Her anger was like a hurricane sucking up everything in its path. I was never the same after it passed.
Coming home was like going from the frying pan into the fire. I veered back and forth between the stress of being abandoned and the stress of emotional abuse.
I was anxious, depressed, and lonely.
If I tried to tell my mother how I felt, she would dismiss me as a nuisance. “Children don’t have those kinds of feelings,”–she would say.
No wonder, I lived with stomach and lower back pain. I was always nervous, anxious, and feeling unsafe.
And all I wanted was to feel loved.
Truth Is Painful
Separating children from their parents for a long time, even with the best intentions—like saving their lives—is a recipe for trauma.
The Brits learned this after sending their kids to the countryside during WWII. The kids who stayed in London didn’t show symptoms of trauma – despite the bombings they felt safe, protected by their parents. While those who were sent away became traumatized despite fresh air and absence of antiaircraft sirens.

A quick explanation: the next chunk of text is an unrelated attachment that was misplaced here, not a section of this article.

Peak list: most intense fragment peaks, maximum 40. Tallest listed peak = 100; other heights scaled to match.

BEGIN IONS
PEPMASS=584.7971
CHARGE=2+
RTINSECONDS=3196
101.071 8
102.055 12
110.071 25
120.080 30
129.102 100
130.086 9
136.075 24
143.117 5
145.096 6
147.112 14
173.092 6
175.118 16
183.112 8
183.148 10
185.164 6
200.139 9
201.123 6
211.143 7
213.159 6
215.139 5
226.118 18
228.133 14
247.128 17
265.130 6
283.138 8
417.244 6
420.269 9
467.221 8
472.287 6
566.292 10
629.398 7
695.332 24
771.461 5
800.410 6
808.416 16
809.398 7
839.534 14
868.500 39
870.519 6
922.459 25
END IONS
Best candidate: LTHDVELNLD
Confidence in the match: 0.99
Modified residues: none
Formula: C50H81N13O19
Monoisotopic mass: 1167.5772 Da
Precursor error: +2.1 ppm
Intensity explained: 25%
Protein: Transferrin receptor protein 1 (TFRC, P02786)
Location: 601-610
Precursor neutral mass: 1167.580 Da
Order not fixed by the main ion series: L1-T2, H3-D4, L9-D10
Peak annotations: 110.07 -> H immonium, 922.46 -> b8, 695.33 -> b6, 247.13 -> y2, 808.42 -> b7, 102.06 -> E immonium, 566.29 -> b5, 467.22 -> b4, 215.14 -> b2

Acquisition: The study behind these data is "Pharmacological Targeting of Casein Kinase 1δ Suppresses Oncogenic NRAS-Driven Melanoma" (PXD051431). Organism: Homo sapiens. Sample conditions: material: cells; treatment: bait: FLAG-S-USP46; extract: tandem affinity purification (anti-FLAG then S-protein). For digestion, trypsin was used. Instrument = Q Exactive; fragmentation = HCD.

The world has evolved since.
We have also realized that not all mothers are loving, nurturing, and kind. That lots of ugly things happen to children behind closed doors.
The truth has been shocking.
According to the 1997 edition of the CWLA Stat Book, in 1995 in the U.S., 3 million children were reported for abuse and neglect. 1.1 million of those cases were approved. 565.000 children were seriously injured by abuse, and 2.200 died.
Yes, adverse childhood experiences (ACEs) are very common. Physical, sexual, and emotional abuse, alcohol and substance abuse, or life with a mentally ill parent (or parents) are among them.